A recurring question we are asked as we enter the working world is, “What do you want to do?” Having a confident answer is easier said than done.
When I was close to finishing my undergraduate degree I had no clue what was next. There was no career or field that I was passionate about. Consequently, I prolonged my career decision and went to grad school. A year and a half later I had a master’s degree, but I continued to face the same question, “What do I do now?”
I was still not passionate about anything, so I entered the working world with this as my goal: “I want to make as much money as I can while working the least amount of hours to do it.”
Picking the sales field was not the noblest decision I could’ve made, but it was reasonable for where I was at in my life. It took me five years and three jobs to realize my sales career was not fulfilling for me (www.iamontheroad.com). Am I angry that I went into sales? Not at all. The companies and people I worked for provided me a vast amount of training and skills. Sales taught me the self discipline to work from home, the organization to juggle numerous tasks, and gave me the confidence to speak in public and not be afraid of being told no. I wouldn’t be where I am today without my sales experiences.
At the same time, the point of this article is to help you avoid making the huge career shift that I did. As you enter the working world, you need to ask yourself a few questions.
“What do I like to do and why?” One of my book interviewees said the best class he took at Harvard Business School was self actualization; figuring out what motivated him and what didn’t. Once you know that, it is much easier to pick a career and a company that you can be passionate about.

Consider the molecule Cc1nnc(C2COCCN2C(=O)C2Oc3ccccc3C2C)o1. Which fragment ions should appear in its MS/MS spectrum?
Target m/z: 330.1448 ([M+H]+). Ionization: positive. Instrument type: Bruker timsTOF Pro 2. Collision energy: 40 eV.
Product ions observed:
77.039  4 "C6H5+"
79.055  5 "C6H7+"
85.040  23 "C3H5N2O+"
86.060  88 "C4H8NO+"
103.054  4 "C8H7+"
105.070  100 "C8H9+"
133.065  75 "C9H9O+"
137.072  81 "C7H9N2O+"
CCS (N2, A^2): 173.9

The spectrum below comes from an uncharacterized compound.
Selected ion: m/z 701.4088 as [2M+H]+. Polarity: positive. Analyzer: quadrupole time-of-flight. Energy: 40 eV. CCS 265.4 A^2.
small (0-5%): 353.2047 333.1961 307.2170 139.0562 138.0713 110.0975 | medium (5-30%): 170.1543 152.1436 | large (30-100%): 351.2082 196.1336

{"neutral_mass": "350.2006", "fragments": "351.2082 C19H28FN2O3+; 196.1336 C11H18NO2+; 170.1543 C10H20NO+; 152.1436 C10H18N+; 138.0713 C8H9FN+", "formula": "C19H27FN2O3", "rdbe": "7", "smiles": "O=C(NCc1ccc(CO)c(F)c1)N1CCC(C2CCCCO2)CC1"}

“What is my long term goal?” Realize that your first job is probably not going to be your dream job. And that is fine, as long as you are doing something that is contributing to the end goal. Make sure your first job is giving you the training and skills to move you forward on the road.
“What type of company do I want to work for?” This is the big versus small company examination. These analyses are not set in stone, but big companies are typically great for stable pay, benefits, training, mentoring, networking, and skill sharpening. Yet, they also tend to have bureaucracy, micromanaging, and a perceived lack of impact.
Smaller companies provide a chance to make a difference, give you the opportunity to shine very quickly and are ever changing places where you will handle a wide array of tasks. But, they can also be so busy that training can be hard to come by, less stable in terms of pay and benefits, and if you look for a job in a different city, tend not to be as relevant on a resume.
Regardless of the size of the company, it will help greatly if their culture and focus is aligned with your own personality and goals.
If you are new to the game, my advice is to think big picture. Each new job and experience will be a learning tool. Another one of my book interviewees, a publicist at Warner Brother Pictures, calls this the dating phase. If you are still in school, internships are a great way to see what a job, company or industry is like. If you’re already graduated, then it’s time to do your career version of match.com.
Look at each job as a paid, extended date. Job number one will teach you what you enjoy about working and what you don’t. From there you will figure out how to integrate more of the good into your work life.
The career road does not have to be a bumpy one. At the core, if you take advantage of your talents and your passions you will be able to work harder and smarter, causing you to rise through the ranks.
Good luck. I’ll see you On the Road…